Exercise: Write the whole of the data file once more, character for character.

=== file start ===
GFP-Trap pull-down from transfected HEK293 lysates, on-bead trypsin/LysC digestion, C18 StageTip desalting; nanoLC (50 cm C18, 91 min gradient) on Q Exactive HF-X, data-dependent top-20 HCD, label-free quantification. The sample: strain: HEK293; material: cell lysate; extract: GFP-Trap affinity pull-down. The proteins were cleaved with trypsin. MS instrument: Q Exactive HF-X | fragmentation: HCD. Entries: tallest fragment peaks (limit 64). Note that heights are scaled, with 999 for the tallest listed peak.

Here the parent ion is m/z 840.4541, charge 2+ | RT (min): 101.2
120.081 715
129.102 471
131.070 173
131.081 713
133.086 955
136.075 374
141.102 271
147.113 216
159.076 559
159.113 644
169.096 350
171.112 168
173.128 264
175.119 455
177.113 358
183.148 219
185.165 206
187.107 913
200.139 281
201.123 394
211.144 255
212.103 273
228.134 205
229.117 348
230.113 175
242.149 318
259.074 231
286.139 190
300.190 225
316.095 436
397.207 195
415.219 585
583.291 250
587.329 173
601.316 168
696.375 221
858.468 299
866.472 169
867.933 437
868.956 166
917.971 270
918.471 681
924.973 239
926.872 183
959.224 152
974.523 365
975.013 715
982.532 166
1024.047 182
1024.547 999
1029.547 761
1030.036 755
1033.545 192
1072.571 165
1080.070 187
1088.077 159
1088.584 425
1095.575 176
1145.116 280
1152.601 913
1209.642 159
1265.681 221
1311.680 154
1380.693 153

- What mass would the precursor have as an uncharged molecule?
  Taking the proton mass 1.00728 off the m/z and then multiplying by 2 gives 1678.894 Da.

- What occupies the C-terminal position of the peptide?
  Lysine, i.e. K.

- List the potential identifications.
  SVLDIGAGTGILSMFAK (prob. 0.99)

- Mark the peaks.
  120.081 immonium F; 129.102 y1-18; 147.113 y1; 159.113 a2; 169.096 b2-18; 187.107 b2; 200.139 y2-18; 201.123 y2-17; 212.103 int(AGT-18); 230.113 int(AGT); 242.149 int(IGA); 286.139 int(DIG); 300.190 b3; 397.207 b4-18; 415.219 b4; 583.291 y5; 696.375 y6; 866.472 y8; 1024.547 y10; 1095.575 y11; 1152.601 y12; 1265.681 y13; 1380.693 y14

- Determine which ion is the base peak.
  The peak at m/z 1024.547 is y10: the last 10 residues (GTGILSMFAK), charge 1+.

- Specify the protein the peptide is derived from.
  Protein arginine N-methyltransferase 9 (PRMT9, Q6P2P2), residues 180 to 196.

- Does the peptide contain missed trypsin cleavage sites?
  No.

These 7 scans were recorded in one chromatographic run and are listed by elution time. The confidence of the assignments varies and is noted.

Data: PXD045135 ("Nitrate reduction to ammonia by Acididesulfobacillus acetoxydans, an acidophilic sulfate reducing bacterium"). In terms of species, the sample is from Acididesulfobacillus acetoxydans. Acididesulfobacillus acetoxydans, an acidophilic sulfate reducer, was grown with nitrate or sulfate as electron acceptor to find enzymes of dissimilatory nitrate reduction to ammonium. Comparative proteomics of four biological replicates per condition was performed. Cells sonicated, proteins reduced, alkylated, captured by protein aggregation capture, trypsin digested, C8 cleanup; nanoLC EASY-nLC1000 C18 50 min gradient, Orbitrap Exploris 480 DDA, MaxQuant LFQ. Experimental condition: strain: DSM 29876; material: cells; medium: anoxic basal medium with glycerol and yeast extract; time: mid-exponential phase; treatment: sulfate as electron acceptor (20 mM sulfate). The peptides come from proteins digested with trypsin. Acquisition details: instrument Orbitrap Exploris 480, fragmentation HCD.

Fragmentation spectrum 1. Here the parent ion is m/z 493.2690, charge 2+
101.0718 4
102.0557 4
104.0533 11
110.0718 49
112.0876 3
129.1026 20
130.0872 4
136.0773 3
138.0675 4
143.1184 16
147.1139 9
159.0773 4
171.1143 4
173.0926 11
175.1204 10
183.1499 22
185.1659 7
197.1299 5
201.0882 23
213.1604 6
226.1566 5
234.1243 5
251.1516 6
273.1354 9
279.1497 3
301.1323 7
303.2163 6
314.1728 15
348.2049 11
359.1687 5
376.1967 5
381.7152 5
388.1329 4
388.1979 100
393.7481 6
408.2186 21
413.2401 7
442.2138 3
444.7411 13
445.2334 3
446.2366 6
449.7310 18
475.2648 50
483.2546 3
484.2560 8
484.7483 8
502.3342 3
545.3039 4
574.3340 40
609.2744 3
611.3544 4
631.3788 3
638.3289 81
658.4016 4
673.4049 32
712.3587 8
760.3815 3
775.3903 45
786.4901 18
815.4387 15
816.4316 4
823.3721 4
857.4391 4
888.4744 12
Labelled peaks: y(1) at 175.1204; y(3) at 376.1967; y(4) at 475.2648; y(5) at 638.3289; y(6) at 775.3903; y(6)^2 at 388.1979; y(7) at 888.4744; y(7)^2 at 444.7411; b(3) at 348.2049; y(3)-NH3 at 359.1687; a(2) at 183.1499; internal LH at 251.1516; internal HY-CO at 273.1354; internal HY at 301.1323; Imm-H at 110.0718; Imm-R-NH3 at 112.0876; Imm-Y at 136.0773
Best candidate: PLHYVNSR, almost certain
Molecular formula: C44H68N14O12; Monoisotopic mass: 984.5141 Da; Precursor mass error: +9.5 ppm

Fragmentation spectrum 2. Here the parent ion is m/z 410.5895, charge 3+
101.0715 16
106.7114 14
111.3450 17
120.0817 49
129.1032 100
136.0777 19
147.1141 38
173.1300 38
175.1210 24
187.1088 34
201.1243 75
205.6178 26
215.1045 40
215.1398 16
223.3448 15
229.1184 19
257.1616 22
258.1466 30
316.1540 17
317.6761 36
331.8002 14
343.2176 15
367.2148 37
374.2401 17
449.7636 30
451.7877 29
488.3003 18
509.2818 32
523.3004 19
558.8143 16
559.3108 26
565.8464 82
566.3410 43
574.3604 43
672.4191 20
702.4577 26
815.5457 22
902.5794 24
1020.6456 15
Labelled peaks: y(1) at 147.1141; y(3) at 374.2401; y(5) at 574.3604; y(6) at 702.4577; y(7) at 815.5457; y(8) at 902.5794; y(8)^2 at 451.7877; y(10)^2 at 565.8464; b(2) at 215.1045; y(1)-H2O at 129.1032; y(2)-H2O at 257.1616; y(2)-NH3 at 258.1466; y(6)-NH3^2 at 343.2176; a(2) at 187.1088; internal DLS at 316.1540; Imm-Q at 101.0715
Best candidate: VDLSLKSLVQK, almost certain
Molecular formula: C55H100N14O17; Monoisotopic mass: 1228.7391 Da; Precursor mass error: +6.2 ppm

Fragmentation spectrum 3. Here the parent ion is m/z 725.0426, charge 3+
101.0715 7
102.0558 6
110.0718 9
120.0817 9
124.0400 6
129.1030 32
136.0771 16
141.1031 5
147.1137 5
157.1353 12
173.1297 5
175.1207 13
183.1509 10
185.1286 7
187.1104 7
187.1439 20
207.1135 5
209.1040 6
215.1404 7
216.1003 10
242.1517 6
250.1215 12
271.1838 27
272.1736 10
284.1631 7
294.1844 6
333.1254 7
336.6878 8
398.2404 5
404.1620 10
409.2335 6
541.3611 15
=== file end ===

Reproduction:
GFP-Trap pull-down from transfected HEK293 lysates, on-bead trypsin/LysC digestion, C18 StageTip desalting; nanoLC (50 cm C18, 91 min gradient) on Q Exactive HF-X, data-dependent top-20 HCD, label-free quantification. The sample: strain: HEK293; material: cell lysate; extract: GFP-Trap affinity pull-down. The proteins were cleaved with trypsin. MS instrument: Q Exactive HF-X | fragmentation: HCD. Entries: tallest fragment peaks (limit 64). Note that heights are scaled, with 999 for the tallest listed peak.

Here the parent ion is m/z 840.4541, charge 2+ | RT (min): 101.2
120.081 715
129.102 471
131.070 173
131.081 713
133.086 955
136.075 374
141.102 271
147.113 216
159.076 559
159.113 644
169.096 350
171.112 168
173.128 264
175.119 455
177.113 358
183.148 219
185.165 206
187.107 913
200.139 281
201.123 394
211.144 255
212.103 273
228.134 205
229.117 348
230.113 175
242.149 318
259.074 231
286.139 190
300.190 225
316.095 436
397.207 195
415.219 585
583.291 250
587.329 173
601.316 168
696.375 221
858.468 299
866.472 169
867.933 437
868.956 166
917.971 270
918.471 681
924.973 239
926.872 183
959.224 152
974.523 365
975.013 715
982.532 166
1024.047 182
1024.547 999
1029.547 761
1030.036 755
1033.545 192
1072.571 165
1080.070 187
1088.077 159
1088.584 425
1095.575 176
1145.116 280
1152.601 913
1209.642 159
1265.681 221
1311.680 154
1380.693 153

- What mass would the precursor have as an uncharged molecule?
  Taking the proton mass 1.00728 off the m/z and then multiplying by 2 gives 1678.894 Da.

- What occupies the C-terminal position of the peptide?
  Lysine, i.e. K.

- List the potential identifications.
  SVLDIGAGTGILSMFAK (prob. 0.99)

- Mark the peaks.
  120.081 immonium F; 129.102 y1-18; 147.113 y1; 159.113 a2; 169.096 b2-18; 187.107 b2; 200.139 y2-18; 201.123 y2-17; 212.103 int(AGT-18); 230.113 int(AGT); 242.149 int(IGA); 286.139 int(DIG); 300.190 b3; 397.207 b4-18; 415.219 b4; 583.291 y5; 696.375 y6; 866.472 y8; 1024.547 y10; 1095.575 y11; 1152.601 y12; 1265.681 y13; 1380.693 y14

- Determine which ion is the base peak.
  The peak at m/z 1024.547 is y10: the last 10 residues (GTGILSMFAK), charge 1+.

- Specify the protein the peptide is derived from.
  Protein arginine N-methyltransferase 9 (PRMT9, Q6P2P2), residues 180 to 196.

- Does the peptide contain missed trypsin cleavage sites?
  No.

These 7 scans were recorded in one chromatographic run and are listed by elution time. The confidence of the assignments varies and is noted.

Data: PXD045135 ("Nitrate reduction to ammonia by Acididesulfobacillus acetoxydans, an acidophilic sulfate reducing bacterium"). In terms of species, the sample is from Acididesulfobacillus acetoxydans. Acididesulfobacillus acetoxydans, an acidophilic sulfate reducer, was grown with nitrate or sulfate as electron acceptor to find enzymes of dissimilatory nitrate reduction to ammonium. Comparative proteomics of four biological replicates per condition was performed. Cells sonicated, proteins reduced, alkylated, captured by protein aggregation capture, trypsin digested, C8 cleanup; nanoLC EASY-nLC1000 C18 50 min gradient, Orbitrap Exploris 480 DDA, MaxQuant LFQ. Experimental condition: strain: DSM 29876; material: cells; medium: anoxic basal medium with glycerol and yeast extract; time: mid-exponential phase; treatment: sulfate as electron acceptor (20 mM sulfate). The peptides come from proteins digested with trypsin. Acquisition details: instrument Orbitrap Exploris 480, fragmentation HCD.

Fragmentation spectrum 1. Here the parent ion is m/z 493.2690, charge 2+
101.0718 4
102.0557 4
104.0533 11
110.0718 49
112.0876 3
129.1026 20
130.0872 4
136.0773 3
138.0675 4
143.1184 16
147.1139 9
159.0773 4
171.1143 4
173.0926 11
175.1204 10
183.1499 22
185.1659 7
197.1299 5
201.0882 23
213.1604 6
226.1566 5
234.1243 5
251.1516 6
273.1354 9
279.1497 3
301.1323 7
303.2163 6
314.1728 15
348.2049 11
359.1687 5
376.1967 5
381.7152 5
388.1329 4
388.1979 100
393.7481 6
408.2186 21
413.2401 7
442.2138 3
444.7411 13
445.2334 3
446.2366 6
449.7310 18
475.2648 50
483.2546 3
484.2560 8
484.7483 8
502.3342 3
545.3039 4
574.3340 40
609.2744 3
611.3544 4
631.3788 3
638.3289 81
658.4016 4
673.4049 32
712.3587 8
760.3815 3
775.3903 45
786.4901 18
815.4387 15
816.4316 4
823.3721 4
857.4391 4
888.4744 12
Labelled peaks: y(1) at 175.1204; y(3) at 376.1967; y(4) at 475.2648; y(5) at 638.3289; y(6) at 775.3903; y(6)^2 at 388.1979; y(7) at 888.4744; y(7)^2 at 444.7411; b(3) at 348.2049; y(3)-NH3 at 359.1687; a(2) at 183.1499; internal LH at 251.1516; internal HY-CO at 273.1354; internal HY at 301.1323; Imm-H at 110.0718; Imm-R-NH3 at 112.0876; Imm-Y at 136.0773
Best candidate: PLHYVNSR, almost certain
Molecular formula: C44H68N14O12; Monoisotopic mass: 984.5141 Da; Precursor mass error: +9.5 ppm

Fragmentation spectrum 2. Here the parent ion is m/z 410.5895, charge 3+
101.0715 16
106.7114 14
111.3450 17
120.0817 49
129.1032 100
136.0777 19
147.1141 38
173.1300 38
175.1210 24
187.1088 34
201.1243 75
205.6178 26
215.1045 40
215.1398 16
223.3448 15
229.1184 19
257.1616 22
258.1466 30
316.1540 17
317.6761 36
331.8002 14
343.2176 15
367.2148 37
374.2401 17
449.7636 30
451.7877 29
488.3003 18
509.2818 32
523.3004 19
558.8143 16
559.3108 26
565.8464 82
566.3410 43
574.3604 43
672.4191 20
702.4577 26
815.5457 22
902.5794 24
1020.6456 15
Labelled peaks: y(1) at 147.1141; y(3) at 374.2401; y(5) at 574.3604; y(6) at 702.4577; y(7) at 815.5457; y(8) at 902.5794; y(8)^2 at 451.7877; y(10)^2 at 565.8464; b(2) at 215.1045; y(1)-H2O at 129.1032; y(2)-H2O at 257.1616; y(2)-NH3 at 258.1466; y(6)-NH3^2 at 343.2176; a(2) at 187.1088; internal DLS at 316.1540; Imm-Q at 101.0715
Best candidate: VDLSLKSLVQK, almost certain
Molecular formula: C55H100N14O17; Monoisotopic mass: 1228.7391 Da; Precursor mass error: +6.2 ppm

Fragmentation spectrum 3. Here the parent ion is m/z 725.0426, charge 3+
101.0715 7
102.0558 6
110.0718 9
120.0817 9
124.0400 6
129.1030 32
136.0771 16
141.1031 5
147.1137 5
157.1353 12
173.1297 5
175.1207 13
183.1509 10
185.1286 7
187.1104 7
187.1439 20
207.1135 5
209.1040 6
215.1404 7
216.1003 10
242.1517 6
250.1215 12
271.1838 27
272.1736 10
284.1631 7
294.1844 6
333.1254 7
336.6878 8
398.2404 5
404.1620 10
409.2335 6
541.3611 15